What are we? How did we come to be? Like many people, these questions have fascinated me ever since I was a kid. As I got into science, these questions evolved into wanting to understand the self-organization and evolution of complex systems in the universe. A training in basic chemistry and molecular physics, combined with deep interests in evolutionary theory, natural history and complex systems science initially led me to the field of astrochemistry. I hoped that studying networks of organic chemistry occurring during star-formation and leading up to planet formation would lead to general insights about how complex chemical organization emerges from the properties of molecules and reactions, and in particular how life emerged on Earth. Wanting to deepen my understanding of the nature and emergence of life then led me into biology, where I began studying the evolution of metabolism. Initially my goal was to trace metabolism back to its roots from extant life, and to look for general connections to the prebiotic chemistry I had been studying previously. It became increasingly clear that metabolism provides a powerful lens for studying life across levels of organization, from molecules to cells, ecosystems, and up to the Earth’s biogeochemical cycles. This has led me down a path of studying evolutionary and ecological theory, systems biology, microbiology, oceanography, geochemistry and Earth history. Moving across disciplines in this way has allowed me to appreciate the opportunities that exist in helping to translate concepts and approaches across them. Along the way I obtained a MSc in chemistry from the University of Amsterdam, a PhD in chemical physics from Caltech, and held postdoctoral positions at the Santa Fe Institute and MIT. Details can be found in my CV.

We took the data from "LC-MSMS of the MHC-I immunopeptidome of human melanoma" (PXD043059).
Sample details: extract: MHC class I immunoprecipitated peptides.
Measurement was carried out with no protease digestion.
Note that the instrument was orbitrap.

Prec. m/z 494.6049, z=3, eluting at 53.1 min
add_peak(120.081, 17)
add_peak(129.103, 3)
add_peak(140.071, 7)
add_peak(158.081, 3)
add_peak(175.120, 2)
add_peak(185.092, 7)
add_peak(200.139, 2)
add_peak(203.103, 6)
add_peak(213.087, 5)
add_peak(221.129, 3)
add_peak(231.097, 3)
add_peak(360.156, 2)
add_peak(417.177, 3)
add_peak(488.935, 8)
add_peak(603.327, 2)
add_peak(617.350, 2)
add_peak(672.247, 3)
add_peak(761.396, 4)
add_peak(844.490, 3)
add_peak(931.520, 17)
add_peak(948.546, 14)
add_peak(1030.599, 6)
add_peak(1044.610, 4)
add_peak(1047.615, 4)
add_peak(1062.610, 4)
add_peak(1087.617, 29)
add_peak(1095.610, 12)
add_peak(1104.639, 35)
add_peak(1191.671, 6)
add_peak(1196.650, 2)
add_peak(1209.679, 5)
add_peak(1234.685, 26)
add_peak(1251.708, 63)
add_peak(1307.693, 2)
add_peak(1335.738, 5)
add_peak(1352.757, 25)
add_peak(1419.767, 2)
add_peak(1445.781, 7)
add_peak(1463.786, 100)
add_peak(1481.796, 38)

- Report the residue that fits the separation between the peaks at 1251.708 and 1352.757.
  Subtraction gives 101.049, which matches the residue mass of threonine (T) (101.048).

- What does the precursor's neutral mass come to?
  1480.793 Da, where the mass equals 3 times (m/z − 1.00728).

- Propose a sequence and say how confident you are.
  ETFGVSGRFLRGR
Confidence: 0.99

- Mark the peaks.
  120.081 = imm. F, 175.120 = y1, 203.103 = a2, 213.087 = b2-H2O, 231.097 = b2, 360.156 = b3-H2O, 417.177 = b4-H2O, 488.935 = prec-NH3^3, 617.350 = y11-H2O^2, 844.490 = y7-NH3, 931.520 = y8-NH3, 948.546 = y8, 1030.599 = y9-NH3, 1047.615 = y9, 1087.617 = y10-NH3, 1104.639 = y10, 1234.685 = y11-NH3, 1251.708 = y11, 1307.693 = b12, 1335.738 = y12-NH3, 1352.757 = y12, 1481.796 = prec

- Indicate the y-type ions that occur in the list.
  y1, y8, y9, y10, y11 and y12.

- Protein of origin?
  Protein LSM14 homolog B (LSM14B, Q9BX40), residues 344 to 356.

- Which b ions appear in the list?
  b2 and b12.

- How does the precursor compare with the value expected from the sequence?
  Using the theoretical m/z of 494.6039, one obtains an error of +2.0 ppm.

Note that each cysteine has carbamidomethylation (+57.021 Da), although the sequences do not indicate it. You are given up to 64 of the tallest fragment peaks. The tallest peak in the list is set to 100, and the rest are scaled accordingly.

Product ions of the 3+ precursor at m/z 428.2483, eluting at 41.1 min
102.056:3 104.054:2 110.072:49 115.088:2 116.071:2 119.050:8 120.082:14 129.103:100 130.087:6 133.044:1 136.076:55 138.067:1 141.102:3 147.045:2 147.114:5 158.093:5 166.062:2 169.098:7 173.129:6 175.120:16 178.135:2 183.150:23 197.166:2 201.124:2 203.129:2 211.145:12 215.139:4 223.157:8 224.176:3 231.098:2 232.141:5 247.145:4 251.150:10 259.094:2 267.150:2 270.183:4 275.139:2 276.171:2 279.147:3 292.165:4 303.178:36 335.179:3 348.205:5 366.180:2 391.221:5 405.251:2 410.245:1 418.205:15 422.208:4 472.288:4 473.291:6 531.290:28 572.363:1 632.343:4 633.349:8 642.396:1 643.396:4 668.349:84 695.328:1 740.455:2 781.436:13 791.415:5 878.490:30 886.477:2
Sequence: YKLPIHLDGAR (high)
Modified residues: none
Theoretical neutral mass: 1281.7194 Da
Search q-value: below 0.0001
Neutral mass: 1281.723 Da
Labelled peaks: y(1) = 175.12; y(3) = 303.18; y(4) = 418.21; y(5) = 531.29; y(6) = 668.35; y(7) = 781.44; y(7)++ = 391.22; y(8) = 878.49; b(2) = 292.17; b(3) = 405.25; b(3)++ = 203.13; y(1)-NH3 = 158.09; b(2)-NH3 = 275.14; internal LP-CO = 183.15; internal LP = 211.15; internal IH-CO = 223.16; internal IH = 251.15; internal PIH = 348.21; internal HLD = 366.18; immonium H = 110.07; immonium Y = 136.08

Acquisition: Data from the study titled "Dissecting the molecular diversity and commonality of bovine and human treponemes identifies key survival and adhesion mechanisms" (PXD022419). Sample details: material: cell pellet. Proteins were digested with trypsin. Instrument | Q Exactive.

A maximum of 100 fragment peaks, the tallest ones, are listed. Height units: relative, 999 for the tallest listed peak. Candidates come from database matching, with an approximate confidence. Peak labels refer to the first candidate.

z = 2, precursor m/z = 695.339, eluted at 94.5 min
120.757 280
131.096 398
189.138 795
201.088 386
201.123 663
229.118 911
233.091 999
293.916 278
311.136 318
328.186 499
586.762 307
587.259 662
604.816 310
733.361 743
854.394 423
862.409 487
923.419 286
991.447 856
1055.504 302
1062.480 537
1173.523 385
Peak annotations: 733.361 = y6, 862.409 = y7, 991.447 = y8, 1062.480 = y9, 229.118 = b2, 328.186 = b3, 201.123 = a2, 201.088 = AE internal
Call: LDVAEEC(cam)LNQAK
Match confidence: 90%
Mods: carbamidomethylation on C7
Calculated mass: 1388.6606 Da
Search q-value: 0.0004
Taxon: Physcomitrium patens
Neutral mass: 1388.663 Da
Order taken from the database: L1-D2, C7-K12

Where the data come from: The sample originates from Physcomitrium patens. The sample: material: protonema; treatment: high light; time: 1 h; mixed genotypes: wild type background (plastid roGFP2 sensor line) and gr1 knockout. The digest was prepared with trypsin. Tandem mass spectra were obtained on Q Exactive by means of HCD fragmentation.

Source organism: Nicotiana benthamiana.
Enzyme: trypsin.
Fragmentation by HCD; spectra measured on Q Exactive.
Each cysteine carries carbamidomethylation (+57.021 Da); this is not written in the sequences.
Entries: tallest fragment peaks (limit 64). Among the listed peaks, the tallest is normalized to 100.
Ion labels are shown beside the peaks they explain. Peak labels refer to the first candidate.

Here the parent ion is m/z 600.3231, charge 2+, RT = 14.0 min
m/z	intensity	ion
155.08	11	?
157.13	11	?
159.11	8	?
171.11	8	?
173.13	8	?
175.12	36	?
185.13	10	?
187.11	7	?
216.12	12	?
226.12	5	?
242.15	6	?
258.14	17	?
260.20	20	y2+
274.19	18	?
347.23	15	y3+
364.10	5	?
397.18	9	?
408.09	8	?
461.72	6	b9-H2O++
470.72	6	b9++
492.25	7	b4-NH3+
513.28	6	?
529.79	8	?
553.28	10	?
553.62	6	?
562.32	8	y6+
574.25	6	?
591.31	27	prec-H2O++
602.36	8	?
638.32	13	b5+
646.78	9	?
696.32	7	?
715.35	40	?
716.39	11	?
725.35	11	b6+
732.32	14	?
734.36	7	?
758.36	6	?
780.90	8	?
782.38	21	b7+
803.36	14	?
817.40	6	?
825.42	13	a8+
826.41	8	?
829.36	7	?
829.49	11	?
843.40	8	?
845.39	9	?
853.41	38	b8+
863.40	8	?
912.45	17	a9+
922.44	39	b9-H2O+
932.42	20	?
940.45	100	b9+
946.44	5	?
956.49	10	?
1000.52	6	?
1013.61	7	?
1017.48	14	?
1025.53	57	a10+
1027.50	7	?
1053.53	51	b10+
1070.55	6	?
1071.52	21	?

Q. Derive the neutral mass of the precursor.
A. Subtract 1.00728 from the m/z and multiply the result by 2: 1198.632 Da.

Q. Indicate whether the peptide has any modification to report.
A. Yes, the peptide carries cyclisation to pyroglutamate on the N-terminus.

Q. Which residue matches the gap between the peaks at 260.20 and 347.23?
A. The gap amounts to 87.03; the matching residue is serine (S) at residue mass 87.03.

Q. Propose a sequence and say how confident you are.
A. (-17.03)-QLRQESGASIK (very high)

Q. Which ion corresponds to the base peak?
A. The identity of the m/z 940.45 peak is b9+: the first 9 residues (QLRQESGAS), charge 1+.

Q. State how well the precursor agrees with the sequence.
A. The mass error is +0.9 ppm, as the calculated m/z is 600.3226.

CV (updated 11/2017)